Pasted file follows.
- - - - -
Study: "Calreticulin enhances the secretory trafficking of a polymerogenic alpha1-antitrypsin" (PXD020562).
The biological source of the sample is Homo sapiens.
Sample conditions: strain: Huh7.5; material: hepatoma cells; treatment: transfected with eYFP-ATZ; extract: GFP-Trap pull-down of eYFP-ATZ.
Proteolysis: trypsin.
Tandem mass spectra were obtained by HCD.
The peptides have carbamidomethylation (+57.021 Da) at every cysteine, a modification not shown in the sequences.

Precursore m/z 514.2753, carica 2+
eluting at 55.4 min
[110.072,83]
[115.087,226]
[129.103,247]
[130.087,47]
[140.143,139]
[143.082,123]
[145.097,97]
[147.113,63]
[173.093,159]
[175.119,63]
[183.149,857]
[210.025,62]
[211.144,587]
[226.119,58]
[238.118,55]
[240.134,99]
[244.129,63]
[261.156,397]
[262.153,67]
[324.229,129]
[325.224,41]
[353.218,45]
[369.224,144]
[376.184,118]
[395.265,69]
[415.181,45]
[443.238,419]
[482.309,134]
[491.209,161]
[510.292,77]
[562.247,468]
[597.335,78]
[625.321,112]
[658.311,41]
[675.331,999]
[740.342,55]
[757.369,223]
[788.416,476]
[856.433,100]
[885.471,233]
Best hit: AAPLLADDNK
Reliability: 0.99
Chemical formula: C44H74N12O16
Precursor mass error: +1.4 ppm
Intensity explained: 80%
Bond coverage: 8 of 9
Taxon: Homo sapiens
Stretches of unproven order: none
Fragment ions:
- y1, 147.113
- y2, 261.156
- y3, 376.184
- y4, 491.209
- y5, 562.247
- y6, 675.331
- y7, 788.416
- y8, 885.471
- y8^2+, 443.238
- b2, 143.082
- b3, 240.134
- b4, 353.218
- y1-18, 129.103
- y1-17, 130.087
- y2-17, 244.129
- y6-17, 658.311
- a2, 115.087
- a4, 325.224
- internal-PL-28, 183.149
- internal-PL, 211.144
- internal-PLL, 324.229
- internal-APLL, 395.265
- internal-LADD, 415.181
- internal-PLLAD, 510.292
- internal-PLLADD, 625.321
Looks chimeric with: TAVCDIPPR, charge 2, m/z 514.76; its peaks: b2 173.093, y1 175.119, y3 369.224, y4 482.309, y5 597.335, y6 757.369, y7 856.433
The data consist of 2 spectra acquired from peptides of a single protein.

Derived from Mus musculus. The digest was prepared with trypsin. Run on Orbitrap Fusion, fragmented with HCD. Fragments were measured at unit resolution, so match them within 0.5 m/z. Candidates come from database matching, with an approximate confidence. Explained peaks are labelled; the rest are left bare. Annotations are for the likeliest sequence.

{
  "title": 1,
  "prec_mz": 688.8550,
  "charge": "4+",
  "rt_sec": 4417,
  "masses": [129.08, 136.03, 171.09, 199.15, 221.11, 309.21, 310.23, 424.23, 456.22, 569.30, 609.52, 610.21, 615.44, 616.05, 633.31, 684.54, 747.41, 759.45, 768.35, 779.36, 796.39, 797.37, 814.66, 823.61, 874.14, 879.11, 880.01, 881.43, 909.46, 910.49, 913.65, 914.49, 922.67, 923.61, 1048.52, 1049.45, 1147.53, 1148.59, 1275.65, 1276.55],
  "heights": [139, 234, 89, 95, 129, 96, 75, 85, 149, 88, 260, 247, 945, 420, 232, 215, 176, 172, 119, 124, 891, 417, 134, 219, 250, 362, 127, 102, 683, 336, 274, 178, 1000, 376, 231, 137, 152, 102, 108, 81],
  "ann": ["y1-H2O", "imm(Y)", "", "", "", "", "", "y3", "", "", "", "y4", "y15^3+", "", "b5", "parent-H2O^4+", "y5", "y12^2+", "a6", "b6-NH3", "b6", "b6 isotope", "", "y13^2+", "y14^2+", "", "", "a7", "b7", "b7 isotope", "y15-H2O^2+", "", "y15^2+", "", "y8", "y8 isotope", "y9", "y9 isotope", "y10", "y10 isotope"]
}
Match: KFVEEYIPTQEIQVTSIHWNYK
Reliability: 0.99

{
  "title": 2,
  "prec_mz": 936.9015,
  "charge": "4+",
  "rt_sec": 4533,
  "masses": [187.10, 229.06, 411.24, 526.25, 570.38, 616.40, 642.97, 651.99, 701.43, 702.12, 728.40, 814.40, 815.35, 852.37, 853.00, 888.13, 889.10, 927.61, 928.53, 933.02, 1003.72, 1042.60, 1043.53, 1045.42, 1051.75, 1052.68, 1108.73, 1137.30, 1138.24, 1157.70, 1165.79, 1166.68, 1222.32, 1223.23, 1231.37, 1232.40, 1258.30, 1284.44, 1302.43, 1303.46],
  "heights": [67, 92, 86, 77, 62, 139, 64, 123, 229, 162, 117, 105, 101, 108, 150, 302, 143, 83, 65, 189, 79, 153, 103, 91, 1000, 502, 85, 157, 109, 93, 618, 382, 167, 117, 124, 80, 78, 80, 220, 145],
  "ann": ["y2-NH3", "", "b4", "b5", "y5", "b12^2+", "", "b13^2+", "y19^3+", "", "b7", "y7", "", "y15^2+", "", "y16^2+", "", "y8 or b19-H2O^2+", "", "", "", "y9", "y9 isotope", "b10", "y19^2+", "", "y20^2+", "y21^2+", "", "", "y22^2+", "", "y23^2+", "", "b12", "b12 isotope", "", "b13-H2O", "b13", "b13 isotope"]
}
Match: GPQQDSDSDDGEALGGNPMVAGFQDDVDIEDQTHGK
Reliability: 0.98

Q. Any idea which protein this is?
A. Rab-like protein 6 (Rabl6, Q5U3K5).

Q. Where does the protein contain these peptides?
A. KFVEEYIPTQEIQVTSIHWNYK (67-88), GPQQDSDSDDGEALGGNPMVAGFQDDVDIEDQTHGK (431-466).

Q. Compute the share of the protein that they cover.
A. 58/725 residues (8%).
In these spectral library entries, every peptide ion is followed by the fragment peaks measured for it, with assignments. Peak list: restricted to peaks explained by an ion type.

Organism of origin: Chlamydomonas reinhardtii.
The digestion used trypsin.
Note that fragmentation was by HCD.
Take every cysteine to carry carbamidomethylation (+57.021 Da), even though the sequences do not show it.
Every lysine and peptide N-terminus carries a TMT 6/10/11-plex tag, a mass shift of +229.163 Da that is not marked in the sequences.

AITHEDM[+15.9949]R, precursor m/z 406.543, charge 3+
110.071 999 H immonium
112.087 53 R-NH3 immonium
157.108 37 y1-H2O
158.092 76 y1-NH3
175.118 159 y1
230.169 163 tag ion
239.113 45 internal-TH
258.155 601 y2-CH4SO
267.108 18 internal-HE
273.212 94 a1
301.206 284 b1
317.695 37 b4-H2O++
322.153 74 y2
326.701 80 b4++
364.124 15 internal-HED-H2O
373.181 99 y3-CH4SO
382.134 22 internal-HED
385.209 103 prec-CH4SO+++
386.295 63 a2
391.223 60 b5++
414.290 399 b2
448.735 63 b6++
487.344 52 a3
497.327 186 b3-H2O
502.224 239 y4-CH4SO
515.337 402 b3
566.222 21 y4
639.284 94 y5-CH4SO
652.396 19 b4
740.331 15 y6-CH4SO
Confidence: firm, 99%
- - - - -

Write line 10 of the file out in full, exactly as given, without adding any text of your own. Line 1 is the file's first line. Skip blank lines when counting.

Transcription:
[115.087,226]